This week I almost finished one of our old designs inspired by the ancient Russian headwears. It features a young lovely woman in a luxeriousely embroided headwear called "povoinik" and a shawl over it.
I decided to call this work "Sudarushka" - it is an out-of-date Russian word meaning a kindly address to a young beautiful woman.
Sudarushka, blackwork portrait of
a yong lovely Russian girl

 Let's have a look at the fascinating ancient Russian headwears. It is really a good and endless source of designer's inspiration! And before this small exursion I want to tell a bit about such types of old-time woman’s hewarwear as Povoinik, Kichka, Soroka and, of course, Kokoshnik.

Kichka is a headgear imitating cow’s horns and thus it symbolized the woman’s fertility. The horned kichka was worn by young married women and changed it into the hornless one when woman became old. It was mainly used in the Southern provinces (Tula, Ryazan, Kaluga, Oryol, etc.) of Russia. The kichka covered the hair and had a firm part in front above the face, with a piece of bark or a plank inserted, forming horns, a blade or a hoof. The kichka was put on the head, the hair thoroughly covered with cloth, and then the cloth was fixed on the head by way of rounding the hoofs several times with a lace. At the back of the kichka they used to put on a beaded right-angled stripe of velvet, fastened on cardboard for firmness.

The first written record of kichka refers to 1328. In the early 20th century this complex headgear was almost everywhere replaced by the povoinik, or the kerchief (headsquare). In the Voronezh Region, however, the kichka remained as a wedding garment till the 1950s.
Soroka was the name of the trimmed outer part of kichka-type headwear, its shape usually connected with the shape of a kichka. The soroka was made of fabric and, being stretched over the kichka, sometimes might hide its horns. Any peasant woman could sew it.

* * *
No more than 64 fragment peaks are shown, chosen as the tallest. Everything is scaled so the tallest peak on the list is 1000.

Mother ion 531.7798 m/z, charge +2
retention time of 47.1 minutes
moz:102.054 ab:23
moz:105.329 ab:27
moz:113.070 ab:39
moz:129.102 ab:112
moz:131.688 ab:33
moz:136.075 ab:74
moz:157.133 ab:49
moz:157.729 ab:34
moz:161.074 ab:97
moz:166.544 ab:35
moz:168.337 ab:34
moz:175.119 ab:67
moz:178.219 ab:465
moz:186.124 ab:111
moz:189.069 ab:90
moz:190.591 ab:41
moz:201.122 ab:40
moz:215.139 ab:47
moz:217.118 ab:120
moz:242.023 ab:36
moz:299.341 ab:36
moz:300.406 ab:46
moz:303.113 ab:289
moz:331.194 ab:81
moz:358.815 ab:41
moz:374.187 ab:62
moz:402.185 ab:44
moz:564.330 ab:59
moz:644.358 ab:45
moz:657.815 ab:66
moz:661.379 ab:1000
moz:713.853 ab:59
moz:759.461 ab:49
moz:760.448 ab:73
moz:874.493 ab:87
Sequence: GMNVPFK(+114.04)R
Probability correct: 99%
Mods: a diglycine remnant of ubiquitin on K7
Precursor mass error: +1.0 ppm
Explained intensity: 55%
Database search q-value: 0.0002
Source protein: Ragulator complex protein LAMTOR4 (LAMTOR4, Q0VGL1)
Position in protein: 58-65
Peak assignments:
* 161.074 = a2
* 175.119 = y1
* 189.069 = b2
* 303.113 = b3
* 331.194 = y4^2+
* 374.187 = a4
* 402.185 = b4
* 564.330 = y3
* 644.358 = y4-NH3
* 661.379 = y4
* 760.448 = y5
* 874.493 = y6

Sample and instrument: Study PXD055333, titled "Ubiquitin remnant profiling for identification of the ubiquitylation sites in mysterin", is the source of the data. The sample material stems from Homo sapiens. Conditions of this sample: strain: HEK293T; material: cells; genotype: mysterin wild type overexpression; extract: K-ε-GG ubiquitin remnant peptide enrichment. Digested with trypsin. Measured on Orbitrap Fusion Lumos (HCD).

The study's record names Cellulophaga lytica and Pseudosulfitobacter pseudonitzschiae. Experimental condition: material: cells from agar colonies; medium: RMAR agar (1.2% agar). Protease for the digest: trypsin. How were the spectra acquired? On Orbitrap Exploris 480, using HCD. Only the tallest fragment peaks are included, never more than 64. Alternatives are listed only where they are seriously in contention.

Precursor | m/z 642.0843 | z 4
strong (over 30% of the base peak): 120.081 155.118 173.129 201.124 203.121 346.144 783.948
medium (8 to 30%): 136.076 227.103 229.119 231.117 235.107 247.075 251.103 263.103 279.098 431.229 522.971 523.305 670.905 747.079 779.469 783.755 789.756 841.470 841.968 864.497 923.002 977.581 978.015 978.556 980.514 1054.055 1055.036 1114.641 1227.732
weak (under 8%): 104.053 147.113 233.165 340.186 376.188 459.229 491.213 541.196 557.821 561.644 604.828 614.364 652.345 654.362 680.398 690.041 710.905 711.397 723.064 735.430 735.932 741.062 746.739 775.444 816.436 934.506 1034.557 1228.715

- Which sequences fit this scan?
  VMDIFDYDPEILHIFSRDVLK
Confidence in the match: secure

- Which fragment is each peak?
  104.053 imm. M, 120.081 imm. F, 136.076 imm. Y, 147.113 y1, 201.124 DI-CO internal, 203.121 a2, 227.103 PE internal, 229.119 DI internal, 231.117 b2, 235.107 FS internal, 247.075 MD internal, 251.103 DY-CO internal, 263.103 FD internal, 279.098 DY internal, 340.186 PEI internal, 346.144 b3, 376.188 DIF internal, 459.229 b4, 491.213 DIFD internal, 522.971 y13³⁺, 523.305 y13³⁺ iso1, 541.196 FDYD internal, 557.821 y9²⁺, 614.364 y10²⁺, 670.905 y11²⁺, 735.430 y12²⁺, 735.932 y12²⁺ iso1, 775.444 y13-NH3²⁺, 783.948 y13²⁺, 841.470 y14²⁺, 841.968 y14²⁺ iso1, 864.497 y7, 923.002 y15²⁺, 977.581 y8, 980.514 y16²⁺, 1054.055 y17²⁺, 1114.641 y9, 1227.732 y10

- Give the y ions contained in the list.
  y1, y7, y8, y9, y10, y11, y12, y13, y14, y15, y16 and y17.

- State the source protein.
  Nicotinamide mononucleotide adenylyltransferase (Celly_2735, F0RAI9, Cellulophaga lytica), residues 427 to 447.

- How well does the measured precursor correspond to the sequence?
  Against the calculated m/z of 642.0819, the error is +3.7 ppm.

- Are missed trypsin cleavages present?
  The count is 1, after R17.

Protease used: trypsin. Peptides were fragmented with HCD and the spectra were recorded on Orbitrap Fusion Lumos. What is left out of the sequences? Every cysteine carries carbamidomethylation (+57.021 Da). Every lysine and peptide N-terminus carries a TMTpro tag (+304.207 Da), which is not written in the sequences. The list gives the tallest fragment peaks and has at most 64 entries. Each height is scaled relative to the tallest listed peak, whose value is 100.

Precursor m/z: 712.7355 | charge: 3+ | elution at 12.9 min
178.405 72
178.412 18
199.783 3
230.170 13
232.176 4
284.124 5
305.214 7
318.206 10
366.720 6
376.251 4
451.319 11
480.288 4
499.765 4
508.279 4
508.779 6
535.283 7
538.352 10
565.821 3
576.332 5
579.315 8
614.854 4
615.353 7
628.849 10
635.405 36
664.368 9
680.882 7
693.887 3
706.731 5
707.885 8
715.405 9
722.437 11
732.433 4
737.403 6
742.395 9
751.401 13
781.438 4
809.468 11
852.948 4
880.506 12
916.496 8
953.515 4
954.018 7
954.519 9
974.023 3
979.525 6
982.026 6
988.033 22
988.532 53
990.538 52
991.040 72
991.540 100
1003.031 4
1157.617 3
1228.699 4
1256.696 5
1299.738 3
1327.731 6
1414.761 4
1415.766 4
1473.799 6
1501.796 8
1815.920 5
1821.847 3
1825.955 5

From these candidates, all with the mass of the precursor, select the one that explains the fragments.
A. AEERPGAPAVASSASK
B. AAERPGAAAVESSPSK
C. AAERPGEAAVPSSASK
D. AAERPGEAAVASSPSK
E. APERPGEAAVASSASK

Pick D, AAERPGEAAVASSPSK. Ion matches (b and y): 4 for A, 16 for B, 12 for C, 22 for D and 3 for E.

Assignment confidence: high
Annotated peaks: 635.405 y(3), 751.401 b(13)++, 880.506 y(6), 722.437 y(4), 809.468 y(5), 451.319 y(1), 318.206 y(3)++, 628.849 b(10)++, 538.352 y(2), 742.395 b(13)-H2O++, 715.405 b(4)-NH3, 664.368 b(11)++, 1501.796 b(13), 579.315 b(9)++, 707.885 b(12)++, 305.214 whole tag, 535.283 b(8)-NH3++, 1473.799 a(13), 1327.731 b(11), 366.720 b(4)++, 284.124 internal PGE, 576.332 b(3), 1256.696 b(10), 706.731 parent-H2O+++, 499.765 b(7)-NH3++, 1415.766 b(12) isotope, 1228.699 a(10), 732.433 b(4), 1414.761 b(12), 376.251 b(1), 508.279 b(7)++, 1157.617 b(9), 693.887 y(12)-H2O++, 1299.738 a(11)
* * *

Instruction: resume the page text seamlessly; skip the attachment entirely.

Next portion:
Kokoshnik is a folk headgear widely known thanks to Russian folk tales. The history of kokoshnik is full of enigmas and mysteries, and nobody knows when exactly it came to existence.
It is only known that orders of Peter the Great put an interdict on wearing kokoshnik by boyar ladies. Yet, the headwear survived in peasant and merchant milieu (mainly in the Northern provinces) as an attribute of festive or wedding dress, whereas in the late 18th century Catherine the Great allowed it only as an element of a carnival dress.
Unlike the everyday headwear such as soroka or kerchief, it was at first exclusively festive and was richly decorated with pearls, especially in the North. Only married women used to wear kichka and soroka, whereas kokoshnik was worn by unmarried maids as well.
Kokoshnik looks like a roundish shield around the head. The name “kokoshnik” comes from the Old Slavic “kokosh” that meant a hen or a cock. The main feature of the kokoshnik is a sort of a crest rising above the forehead. Its shape varied from province to province. It was a light fan of thick solid paper stitched to a cap with a ribbon running down behind. Kokoshniks were trimmed with brocade, galoons, beads, pearls and, the richest ones, with gems.

Old time Russian woman's headwear

Old time postcard, the begining of the 19th cent.
 If you feel like, you can find more information about ancient Russian female headwear here Traditional Women’s Headwear.